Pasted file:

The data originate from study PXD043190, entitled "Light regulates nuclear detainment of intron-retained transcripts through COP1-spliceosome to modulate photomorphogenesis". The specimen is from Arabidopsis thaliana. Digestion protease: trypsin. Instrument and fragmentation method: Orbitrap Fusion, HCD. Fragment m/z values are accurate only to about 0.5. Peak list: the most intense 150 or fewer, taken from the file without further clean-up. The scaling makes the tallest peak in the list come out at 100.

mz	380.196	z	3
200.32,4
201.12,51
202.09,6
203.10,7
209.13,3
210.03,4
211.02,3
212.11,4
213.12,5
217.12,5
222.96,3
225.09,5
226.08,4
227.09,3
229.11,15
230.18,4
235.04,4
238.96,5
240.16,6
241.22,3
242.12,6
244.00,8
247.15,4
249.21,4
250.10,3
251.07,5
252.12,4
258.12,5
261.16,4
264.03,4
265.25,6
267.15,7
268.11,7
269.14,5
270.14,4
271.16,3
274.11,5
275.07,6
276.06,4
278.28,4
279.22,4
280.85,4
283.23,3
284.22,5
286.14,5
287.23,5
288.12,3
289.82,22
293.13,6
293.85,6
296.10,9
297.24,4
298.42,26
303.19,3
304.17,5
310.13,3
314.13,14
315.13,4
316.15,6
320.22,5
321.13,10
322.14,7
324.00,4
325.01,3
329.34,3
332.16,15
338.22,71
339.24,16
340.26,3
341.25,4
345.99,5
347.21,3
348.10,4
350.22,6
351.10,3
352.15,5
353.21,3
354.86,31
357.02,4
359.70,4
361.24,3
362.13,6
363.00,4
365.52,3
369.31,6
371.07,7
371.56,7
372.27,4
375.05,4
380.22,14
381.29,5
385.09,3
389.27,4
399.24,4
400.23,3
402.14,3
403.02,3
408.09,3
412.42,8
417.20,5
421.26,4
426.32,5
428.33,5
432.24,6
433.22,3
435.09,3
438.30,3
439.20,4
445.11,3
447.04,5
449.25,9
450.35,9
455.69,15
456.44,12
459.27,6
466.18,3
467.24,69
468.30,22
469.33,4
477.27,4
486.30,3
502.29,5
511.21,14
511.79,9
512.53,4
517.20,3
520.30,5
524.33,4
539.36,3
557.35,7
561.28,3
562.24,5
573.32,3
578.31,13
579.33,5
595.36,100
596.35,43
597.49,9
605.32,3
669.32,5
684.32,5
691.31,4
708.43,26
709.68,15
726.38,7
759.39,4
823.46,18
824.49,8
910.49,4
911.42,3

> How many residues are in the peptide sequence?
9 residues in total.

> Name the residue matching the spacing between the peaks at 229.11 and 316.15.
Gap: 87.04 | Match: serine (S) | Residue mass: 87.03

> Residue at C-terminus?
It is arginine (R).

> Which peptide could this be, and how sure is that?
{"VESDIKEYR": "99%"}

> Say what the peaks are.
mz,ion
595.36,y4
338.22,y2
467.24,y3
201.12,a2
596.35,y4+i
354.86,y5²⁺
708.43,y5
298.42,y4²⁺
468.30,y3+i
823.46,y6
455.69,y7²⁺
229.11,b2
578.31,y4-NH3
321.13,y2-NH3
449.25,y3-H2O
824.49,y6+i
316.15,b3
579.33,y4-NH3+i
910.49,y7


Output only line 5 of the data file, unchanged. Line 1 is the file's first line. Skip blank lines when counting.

202.09,6